I can’t speak on behalf of all in my specialty, but I wager that there is a good percentage of radiologists out there who essentially work nonstop from the moment they walk in the door to the moment they leave, working through lunch hours, etc.
Throw in a mandatory meeting every now and then and “the list” of studies to be read can explode, and it can truly be demoralizing.
I have had some days where it was so busy that I honestly did not even have time to take a simple bathroom break (or even time to hydrate to necessitate the need for a bathroom).
I bring with me a 64 oz jug of water to remind me to hydrate each day and on more than one occasion, have returned home with it hardly being touched.
I have heard of colleagues who dictate studies during lunch while holding sandwiches and taking bites between the pauses.
Fortunately, not all days are like this. But days that are can certainly push you further along the burnout continuum.
Many states have mandated periodic breaks for workers, including dedicated lunch breaks.
Lawmakers have recognized how vital a work break is for employee health and safety.
As physicians, how often have we neglected what others are entitled to and therefore put ourselves in harm’s way?
The sacred lunch
Anyone who knows me for any amount of time will discover that I am a big fan of food.
Slogging through the morning workday list only becomes bearable when I start the countdown, anticipating when I get to eat my lunch.
However, one of the worst things that can happen, in my opinion, is that, just when I am about to eat, I get interrupted by a phone call or either a technologist or colleague entering my office and wanting to discuss a case.
I remember one time when my microwave oven just signaled that the meal was ready, and a colleague came in and proceeded to go over a complicated case with me.
By the time I got to eat, 15-20 minutes later, the food was cold and unappetizing.
I have also had instances where I have an actual fork in my mouth and chewing when someone comes in and wants to go over a case.
I find it difficult to continue to eat and discuss at the same time, so invariably, I push my food off to the side and watch it go cold before my eyes.
These occasions certainly pile on to my personal Burnout Factor Units (BFUs).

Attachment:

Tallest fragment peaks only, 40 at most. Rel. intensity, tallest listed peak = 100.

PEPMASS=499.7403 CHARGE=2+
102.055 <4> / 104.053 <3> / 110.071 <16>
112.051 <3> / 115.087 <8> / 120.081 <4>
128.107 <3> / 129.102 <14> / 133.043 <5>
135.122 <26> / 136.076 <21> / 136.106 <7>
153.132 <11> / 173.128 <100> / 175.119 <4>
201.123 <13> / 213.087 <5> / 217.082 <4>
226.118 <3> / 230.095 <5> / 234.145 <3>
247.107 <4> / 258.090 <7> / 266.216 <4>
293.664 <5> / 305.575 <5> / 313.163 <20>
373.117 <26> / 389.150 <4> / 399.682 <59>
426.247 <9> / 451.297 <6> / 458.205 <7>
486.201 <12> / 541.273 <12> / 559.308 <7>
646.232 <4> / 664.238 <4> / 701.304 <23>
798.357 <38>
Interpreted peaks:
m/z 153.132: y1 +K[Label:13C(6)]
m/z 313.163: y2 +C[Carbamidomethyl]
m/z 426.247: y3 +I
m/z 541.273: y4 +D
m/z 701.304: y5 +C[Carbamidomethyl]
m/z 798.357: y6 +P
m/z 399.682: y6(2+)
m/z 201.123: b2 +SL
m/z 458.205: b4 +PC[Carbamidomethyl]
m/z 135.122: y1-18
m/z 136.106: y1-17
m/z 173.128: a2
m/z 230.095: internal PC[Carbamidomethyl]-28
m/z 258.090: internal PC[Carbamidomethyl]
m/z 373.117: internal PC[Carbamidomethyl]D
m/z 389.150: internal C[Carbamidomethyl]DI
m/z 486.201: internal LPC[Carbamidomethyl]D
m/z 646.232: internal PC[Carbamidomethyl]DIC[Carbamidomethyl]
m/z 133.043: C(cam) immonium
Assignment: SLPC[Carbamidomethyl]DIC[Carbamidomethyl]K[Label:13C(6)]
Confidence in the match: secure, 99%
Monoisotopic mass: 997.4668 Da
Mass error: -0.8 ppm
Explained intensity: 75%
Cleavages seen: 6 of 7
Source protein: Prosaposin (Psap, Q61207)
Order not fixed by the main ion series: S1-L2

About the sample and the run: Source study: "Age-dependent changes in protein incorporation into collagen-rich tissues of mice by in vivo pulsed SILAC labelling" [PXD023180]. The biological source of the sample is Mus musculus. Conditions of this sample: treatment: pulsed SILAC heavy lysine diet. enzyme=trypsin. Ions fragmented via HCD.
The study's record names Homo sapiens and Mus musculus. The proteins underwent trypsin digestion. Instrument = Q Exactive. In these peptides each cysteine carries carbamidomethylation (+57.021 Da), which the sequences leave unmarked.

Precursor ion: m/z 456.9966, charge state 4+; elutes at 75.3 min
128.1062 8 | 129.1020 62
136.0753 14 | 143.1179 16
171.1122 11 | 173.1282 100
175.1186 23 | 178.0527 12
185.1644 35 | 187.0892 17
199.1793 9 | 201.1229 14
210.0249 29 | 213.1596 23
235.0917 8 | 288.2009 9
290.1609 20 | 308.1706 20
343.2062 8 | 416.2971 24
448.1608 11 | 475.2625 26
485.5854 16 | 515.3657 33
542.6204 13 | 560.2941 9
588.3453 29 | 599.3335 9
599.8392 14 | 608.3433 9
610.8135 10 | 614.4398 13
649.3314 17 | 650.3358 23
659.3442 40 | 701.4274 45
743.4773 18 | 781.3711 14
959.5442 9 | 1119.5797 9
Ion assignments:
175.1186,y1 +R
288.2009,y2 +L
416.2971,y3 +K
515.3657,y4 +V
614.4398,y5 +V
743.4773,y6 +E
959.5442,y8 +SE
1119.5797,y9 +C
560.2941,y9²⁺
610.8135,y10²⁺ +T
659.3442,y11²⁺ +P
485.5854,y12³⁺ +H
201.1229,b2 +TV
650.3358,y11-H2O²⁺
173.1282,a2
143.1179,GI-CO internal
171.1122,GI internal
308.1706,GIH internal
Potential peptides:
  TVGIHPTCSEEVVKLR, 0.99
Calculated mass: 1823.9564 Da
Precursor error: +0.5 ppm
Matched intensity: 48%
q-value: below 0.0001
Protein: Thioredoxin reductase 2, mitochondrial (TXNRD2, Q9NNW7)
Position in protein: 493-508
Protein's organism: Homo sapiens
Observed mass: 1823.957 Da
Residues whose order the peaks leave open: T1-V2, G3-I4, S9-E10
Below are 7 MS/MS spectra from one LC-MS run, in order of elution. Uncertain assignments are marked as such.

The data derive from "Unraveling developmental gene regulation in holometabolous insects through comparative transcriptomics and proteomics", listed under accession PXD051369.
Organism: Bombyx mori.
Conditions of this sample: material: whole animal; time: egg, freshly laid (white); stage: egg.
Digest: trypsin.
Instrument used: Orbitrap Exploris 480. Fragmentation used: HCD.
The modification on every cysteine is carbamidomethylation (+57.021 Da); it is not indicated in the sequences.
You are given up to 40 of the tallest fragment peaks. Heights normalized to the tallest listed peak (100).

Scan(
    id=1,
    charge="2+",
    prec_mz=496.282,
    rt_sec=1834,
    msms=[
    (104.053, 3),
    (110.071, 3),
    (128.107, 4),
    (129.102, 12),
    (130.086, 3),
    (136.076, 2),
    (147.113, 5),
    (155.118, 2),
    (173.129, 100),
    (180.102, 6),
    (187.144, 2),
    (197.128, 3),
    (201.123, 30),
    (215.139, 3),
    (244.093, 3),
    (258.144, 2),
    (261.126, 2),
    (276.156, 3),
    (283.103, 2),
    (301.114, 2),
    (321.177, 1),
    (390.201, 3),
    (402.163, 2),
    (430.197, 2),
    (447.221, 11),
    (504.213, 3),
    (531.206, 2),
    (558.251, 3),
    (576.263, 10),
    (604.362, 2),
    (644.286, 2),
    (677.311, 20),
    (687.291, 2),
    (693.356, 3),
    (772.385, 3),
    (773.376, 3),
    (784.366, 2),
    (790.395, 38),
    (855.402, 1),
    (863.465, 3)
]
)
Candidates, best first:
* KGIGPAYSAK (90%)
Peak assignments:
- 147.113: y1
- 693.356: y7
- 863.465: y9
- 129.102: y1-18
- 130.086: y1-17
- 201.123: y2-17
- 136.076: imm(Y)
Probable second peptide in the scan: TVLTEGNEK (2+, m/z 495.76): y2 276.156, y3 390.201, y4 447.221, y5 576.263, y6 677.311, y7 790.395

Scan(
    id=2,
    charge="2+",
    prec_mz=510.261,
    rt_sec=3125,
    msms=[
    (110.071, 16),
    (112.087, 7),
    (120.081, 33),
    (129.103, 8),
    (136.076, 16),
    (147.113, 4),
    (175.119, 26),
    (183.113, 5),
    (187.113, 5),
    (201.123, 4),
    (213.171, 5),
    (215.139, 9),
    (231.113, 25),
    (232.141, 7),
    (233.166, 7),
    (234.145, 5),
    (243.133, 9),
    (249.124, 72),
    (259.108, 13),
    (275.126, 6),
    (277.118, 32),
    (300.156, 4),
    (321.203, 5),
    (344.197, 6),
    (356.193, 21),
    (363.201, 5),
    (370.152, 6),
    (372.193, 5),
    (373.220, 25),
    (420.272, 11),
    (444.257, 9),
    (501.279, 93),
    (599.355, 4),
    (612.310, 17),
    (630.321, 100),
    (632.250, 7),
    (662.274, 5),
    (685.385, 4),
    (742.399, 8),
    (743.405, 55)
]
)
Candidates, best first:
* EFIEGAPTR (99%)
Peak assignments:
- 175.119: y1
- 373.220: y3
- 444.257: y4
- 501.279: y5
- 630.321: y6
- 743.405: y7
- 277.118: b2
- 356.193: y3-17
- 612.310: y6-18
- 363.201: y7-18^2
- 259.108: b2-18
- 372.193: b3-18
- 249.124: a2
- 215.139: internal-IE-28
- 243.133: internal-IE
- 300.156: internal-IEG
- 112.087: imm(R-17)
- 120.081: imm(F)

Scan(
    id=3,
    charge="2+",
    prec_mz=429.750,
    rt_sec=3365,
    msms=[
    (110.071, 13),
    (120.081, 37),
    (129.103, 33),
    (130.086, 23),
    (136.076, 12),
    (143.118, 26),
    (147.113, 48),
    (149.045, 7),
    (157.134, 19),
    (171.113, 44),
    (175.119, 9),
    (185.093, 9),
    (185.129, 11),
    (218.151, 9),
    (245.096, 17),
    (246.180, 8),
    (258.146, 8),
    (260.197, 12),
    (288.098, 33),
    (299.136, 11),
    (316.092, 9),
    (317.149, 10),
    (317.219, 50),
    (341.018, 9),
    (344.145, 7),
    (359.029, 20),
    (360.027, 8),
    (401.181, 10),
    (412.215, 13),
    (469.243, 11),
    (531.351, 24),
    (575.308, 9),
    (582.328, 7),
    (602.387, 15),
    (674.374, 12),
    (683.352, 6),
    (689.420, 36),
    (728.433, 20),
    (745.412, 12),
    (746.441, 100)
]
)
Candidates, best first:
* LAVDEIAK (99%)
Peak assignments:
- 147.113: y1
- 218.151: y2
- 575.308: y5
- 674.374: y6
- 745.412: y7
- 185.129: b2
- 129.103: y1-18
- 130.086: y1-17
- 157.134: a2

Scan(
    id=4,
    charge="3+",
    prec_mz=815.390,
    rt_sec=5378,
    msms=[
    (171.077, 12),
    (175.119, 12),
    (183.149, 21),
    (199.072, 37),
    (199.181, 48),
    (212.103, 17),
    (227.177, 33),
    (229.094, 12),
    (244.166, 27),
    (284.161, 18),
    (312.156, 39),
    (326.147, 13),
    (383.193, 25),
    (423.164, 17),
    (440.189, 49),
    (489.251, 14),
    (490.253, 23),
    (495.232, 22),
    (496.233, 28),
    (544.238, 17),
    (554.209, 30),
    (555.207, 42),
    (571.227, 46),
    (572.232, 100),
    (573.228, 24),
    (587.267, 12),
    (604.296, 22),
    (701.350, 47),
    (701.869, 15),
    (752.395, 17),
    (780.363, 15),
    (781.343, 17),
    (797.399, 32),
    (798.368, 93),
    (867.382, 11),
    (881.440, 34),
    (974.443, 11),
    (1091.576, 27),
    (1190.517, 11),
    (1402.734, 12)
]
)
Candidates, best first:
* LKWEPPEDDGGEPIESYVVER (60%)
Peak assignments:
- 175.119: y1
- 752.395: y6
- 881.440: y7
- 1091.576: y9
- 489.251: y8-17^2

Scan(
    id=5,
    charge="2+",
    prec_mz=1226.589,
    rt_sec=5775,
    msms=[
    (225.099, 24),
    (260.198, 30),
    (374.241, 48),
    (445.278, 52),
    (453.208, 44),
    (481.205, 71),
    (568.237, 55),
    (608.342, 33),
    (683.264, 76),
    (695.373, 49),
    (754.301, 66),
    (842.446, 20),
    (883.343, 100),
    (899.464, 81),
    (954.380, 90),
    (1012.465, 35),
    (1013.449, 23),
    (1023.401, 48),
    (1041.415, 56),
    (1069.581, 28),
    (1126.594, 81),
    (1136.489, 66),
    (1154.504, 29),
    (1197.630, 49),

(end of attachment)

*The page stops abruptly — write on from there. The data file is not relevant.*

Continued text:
It is not like I am recreating a fine dining experience in my office and that I require a full lunch hour to eat. Nope, I typically nuke a frozen entree and end up scarfing it down in under 15 minutes. But it seems those 15 minutes often coincide with other clinicians wrapping up their morning schedule and having some free time before they have lunch themselves.
Clawing back protected time and fighting burnout
I decided that if I do not make any attempts to create protected time/space for myself — time that is legally afforded to every other employee in my organization — I am only harming myself, increasing my feelings of being burnt out and subsequently not being of good to anyone.
My new personal policy for work sanity is that my carved out protected time begins the moment I remove my frozen entree from my office fridge and put it into the microwave.
Immediately before doing this, I lock my office door.
I also ignore any phone calls that I may receive during this period.
I may choose to actually read/finish a case while the food is getting warmed up, but that is about the only radiology thing I have on the docket until the last morsel of food has entered my alimentary tract.
It is funny, but this procedure already saved me a lunch interruption on the very day of writing this post, as there was a knock on the door and attempt to open it while I was eating.
I later found out it was a mammography tech who said: “I knew it was your lunch hour and didn’t really want to interrupt you but had a question.”
She ended up solving the issue on her own without my input.
As soon as I am finished eating, again typically within 15 minutes, the door gets unlocked, and my phone is once again open for business.
There is no one better out there to look after your well-being than yourself.
You may think you are doing yourself a favor by having an always “open door policy.” But I assure you that unless limits are put in place, like the ones I recently implemented, it can lead to your detriment.
Anything that can be done to preserve your physical and mental health has to take priority.
If you find yourself not able to drink the appropriate amount of fluids during your workday or skipping bathroom breaks, you can slowly start to stress your internal organs, with your kidneys being first in line.
Not only will you find yourself having mental burnout, but you may also find yourself with physical burnout as well.
I have found it is not only OK but necessary to have a “closed-door policy” for some defined period in my workday so that I can keep functioning at a high level not only for the rest of the day but for the rest of my career.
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